Streamlining Transition of New Developments to the Hurricane Weather Research and Forecasting Model

Tuesday, 19 April 2016
Plaza Grand Ballroom (The Condado Hilton Plaza)
Ligia R. Bernardet, CIRES/ESRL/GSD, Boulder, CO; and C. Holt, J. Frimel, L. Carson, K. M. Newman, and M. K. Biswas

The Hurricane Weather Research and Forecasting model (HWRF) is a coupled atmosphere-ocean numerical weather prediction forecast system run operationally by the NOAA National Centers for Environmental Prediction (NCEP) in all worldwide basins. In order to improve the HWRF numerical guidance, the model goes through a yearly development and testing cycle, which culminates with an operational upgrade before the start of the North Atlantic hurricane season.

HWRF is a complex system comprised of atmosphere and ocean forecast models, a set of initialization packages to downscale fields from the parent global model, perform cycled vortex initialization and data assimilation, plus a variety of postprocessing and product generation tools. Development for all these components, along with the object-oriented Python scripts that drive them, is conducted in a distributed manner. Innovations are contributed by the NOAA NCEP Environmental Modeling Center (EMC), by other NOAA research laboratories (such as the Atlantic Oceanographic and Meteorological Laboratory and the Geophysical Fluid Dynamics Laboratory), and by scientists from universities and other academic institutions.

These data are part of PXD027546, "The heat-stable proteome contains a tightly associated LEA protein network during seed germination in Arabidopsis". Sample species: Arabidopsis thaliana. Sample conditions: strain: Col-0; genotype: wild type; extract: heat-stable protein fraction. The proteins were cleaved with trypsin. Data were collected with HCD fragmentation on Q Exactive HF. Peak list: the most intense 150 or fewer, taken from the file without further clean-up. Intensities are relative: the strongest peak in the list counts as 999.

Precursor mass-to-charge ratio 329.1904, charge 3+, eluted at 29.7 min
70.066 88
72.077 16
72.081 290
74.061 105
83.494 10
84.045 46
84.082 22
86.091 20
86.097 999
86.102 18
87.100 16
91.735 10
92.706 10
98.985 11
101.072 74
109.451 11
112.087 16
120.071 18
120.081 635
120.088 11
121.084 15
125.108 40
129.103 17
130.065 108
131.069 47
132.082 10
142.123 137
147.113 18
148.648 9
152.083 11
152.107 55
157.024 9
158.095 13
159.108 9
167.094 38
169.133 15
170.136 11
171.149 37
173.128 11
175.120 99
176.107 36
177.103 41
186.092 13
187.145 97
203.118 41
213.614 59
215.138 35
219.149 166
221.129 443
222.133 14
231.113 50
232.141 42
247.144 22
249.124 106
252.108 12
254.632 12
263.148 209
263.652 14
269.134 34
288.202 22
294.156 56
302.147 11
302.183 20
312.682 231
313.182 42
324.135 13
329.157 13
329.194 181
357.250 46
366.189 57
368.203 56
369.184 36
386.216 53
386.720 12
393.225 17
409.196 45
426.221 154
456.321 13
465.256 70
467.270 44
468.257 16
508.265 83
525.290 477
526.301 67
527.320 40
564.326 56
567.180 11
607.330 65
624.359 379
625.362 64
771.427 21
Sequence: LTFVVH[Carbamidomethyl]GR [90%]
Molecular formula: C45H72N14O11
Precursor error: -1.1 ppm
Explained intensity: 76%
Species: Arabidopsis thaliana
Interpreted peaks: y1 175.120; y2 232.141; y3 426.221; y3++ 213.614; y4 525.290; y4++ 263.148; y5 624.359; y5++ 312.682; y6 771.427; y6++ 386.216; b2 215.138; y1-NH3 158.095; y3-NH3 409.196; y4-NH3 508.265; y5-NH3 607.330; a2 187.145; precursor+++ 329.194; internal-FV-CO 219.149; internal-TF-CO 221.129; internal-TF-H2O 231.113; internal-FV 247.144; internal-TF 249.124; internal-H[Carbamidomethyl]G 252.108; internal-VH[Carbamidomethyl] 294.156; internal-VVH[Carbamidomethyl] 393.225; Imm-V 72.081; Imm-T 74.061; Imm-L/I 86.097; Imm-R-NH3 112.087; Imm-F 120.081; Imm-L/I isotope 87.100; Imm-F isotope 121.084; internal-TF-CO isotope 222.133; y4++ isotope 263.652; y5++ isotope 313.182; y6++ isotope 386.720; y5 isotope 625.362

This poster describes the role of the Developmental Testbed Center (DTC) in the HWRF developmental process. The DTC hosts the unified HWRF code repository, and supports HWRF developers in contributing and testing their innovations. This activity has been instrumental for focusing the investments of the NOAA Hurricane Forecast Improvement Project (HFIP) and of the DTC Visitor Program, leading to new information about the strengths and weaknesses of HWRF through diagnostics, and to the transition of codes to higher levels of readiness (progress to next level of testing or to operational transition). Examples to be presented include the work done or fostered by DTC in the transition of the AOML HWRF multistorm capability, the development of alternate ways of initializing and outputting information from the Princeton Ocean Model for Tropical Cyclones by the University of Rhode Island, and the creation of tools for verifying HWRF synthetic satellite images by Coastal Carolina University.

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